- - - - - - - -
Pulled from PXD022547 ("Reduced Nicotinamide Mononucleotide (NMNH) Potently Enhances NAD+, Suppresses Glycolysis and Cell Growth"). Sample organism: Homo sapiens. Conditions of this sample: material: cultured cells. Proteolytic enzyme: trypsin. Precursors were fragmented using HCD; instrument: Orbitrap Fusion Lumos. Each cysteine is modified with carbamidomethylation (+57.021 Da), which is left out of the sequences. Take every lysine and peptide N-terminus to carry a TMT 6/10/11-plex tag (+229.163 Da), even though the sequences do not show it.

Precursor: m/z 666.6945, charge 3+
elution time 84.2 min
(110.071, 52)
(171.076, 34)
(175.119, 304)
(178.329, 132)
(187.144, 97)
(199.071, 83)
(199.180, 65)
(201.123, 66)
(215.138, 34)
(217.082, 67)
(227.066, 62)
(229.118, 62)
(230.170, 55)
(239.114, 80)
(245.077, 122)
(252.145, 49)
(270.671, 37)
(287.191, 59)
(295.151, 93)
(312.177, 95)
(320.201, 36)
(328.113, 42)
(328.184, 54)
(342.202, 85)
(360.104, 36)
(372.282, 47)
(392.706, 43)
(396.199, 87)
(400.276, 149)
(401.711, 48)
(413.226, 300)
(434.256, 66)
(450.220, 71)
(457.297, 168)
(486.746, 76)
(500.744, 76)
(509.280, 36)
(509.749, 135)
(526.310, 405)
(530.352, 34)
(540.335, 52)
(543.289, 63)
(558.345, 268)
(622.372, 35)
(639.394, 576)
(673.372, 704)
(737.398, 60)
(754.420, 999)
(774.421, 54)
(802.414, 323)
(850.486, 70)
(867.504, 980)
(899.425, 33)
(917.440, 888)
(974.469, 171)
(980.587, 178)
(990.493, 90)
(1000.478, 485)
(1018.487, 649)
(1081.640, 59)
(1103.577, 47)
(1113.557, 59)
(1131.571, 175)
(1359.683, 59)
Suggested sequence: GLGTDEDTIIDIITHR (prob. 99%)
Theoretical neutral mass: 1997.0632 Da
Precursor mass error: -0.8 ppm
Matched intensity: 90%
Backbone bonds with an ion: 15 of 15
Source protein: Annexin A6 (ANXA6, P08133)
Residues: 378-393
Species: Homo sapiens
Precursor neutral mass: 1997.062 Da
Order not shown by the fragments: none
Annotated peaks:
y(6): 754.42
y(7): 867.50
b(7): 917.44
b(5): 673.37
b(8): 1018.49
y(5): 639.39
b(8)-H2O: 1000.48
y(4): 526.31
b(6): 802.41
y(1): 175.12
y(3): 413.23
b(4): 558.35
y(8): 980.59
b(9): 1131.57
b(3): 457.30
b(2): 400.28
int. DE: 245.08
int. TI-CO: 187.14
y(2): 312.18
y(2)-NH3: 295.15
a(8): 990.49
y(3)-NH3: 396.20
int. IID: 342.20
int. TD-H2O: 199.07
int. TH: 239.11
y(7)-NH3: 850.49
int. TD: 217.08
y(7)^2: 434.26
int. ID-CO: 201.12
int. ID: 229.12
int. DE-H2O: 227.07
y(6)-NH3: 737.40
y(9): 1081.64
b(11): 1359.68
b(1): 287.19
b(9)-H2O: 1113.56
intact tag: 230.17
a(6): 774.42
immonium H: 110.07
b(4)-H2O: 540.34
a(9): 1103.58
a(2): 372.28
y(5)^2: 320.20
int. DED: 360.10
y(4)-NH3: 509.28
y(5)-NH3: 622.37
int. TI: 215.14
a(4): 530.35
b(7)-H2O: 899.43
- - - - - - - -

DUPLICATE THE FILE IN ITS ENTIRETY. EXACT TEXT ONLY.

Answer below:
Pulled from PXD022547 ("Reduced Nicotinamide Mononucleotide (NMNH) Potently Enhances NAD+, Suppresses Glycolysis and Cell Growth"). Sample organism: Homo sapiens. Conditions of this sample: material: cultured cells. Proteolytic enzyme: trypsin. Precursors were fragmented using HCD; instrument: Orbitrap Fusion Lumos. Each cysteine is modified with carbamidomethylation (+57.021 Da), which is left out of the sequences. Take every lysine and peptide N-terminus to carry a TMT 6/10/11-plex tag (+229.163 Da), even though the sequences do not show it.

Precursor: m/z 666.6945, charge 3+
elution time 84.2 min
(110.071, 52)
(171.076, 34)
(175.119, 304)
(178.329, 132)
(187.144, 97)
(199.071, 83)
(199.180, 65)
(201.123, 66)
(215.138, 34)
(217.082, 67)
(227.066, 62)
(229.118, 62)
(230.170, 55)
(239.114, 80)
(245.077, 122)
(252.145, 49)
(270.671, 37)
(287.191, 59)
(295.151, 93)
(312.177, 95)
(320.201, 36)
(328.113, 42)
(328.184, 54)
(342.202, 85)
(360.104, 36)
(372.282, 47)
(392.706, 43)
(396.199, 87)
(400.276, 149)
(401.711, 48)
(413.226, 300)
(434.256, 66)
(450.220, 71)
(457.297, 168)
(486.746, 76)
(500.744, 76)
(509.280, 36)
(509.749, 135)
(526.310, 405)
(530.352, 34)
(540.335, 52)
(543.289, 63)
(558.345, 268)
(622.372, 35)
(639.394, 576)
(673.372, 704)
(737.398, 60)
(754.420, 999)
(774.421, 54)
(802.414, 323)
(850.486, 70)
(867.504, 980)
(899.425, 33)
(917.440, 888)
(974.469, 171)
(980.587, 178)
(990.493, 90)
(1000.478, 485)
(1018.487, 649)
(1081.640, 59)
(1103.577, 47)
(1113.557, 59)
(1131.571, 175)
(1359.683, 59)
Suggested sequence: GLGTDEDTIIDIITHR (prob. 99%)
Theoretical neutral mass: 1997.0632 Da
Precursor mass error: -0.8 ppm
Matched intensity: 90%
Backbone bonds with an ion: 15 of 15
Source protein: Annexin A6 (ANXA6, P08133)
Residues: 378-393
Species: Homo sapiens
Precursor neutral mass: 1997.062 Da
Order not shown by the fragments: none
Annotated peaks:
y(6): 754.42
y(7): 867.50
b(7): 917.44
b(5): 673.37
b(8): 1018.49
y(5): 639.39
b(8)-H2O: 1000.48
y(4): 526.31
b(6): 802.41
y(1): 175.12
y(3): 413.23
b(4): 558.35
y(8): 980.59
b(9): 1131.57
b(3): 457.30
b(2): 400.28
int. DE: 245.08
int. TI-CO: 187.14
y(2): 312.18
y(2)-NH3: 295.15
a(8): 990.49
y(3)-NH3: 396.20
int. IID: 342.20
int. TD-H2O: 199.07
int. TH: 239.11
y(7)-NH3: 850.49
int. TD: 217.08
y(7)^2: 434.26
int. ID-CO: 201.12
int. ID: 229.12
int. DE-H2O: 227.07
y(6)-NH3: 737.40
y(9): 1081.64
b(11): 1359.68
b(1): 287.19
b(9)-H2O: 1113.56
intact tag: 230.17
a(6): 774.42
immonium H: 110.07
b(4)-H2O: 540.34
a(9): 1103.58
a(2): 372.28
y(5)^2: 320.20
int. DED: 360.10
y(4)-NH3: 509.28
y(5)-NH3: 622.37
int. TI: 215.14
a(4): 530.35
b(7)-H2O: 899.43